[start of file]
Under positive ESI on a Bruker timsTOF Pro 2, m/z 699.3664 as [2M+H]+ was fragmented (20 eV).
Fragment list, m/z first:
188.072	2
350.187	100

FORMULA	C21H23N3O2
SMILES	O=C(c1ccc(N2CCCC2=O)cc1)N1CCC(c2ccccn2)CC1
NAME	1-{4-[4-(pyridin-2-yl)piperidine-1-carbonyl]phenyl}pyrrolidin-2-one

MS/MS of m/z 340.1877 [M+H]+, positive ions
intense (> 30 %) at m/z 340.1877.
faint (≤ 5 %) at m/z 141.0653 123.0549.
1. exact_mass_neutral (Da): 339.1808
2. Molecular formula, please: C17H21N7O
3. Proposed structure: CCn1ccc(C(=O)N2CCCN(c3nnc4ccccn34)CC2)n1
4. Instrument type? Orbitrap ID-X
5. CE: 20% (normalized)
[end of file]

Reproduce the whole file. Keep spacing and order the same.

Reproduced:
Under positive ESI on a Bruker timsTOF Pro 2, m/z 699.3664 as [2M+H]+ was fragmented (20 eV).
Fragment list, m/z first:
188.072	2
350.187	100

FORMULA	C21H23N3O2
SMILES	O=C(c1ccc(N2CCCC2=O)cc1)N1CCC(c2ccccn2)CC1
NAME	1-{4-[4-(pyridin-2-yl)piperidine-1-carbonyl]phenyl}pyrrolidin-2-one

MS/MS of m/z 340.1877 [M+H]+, positive ions
intense (> 30 %) at m/z 340.1877.
faint (≤ 5 %) at m/z 141.0653 123.0549.
1. exact_mass_neutral (Da): 339.1808
2. Molecular formula, please: C17H21N7O
3. Proposed structure: CCn1ccc(C(=O)N2CCCN(c3nnc4ccccn34)CC2)n1
4. Instrument type? Orbitrap ID-X
5. CE: 20% (normalized)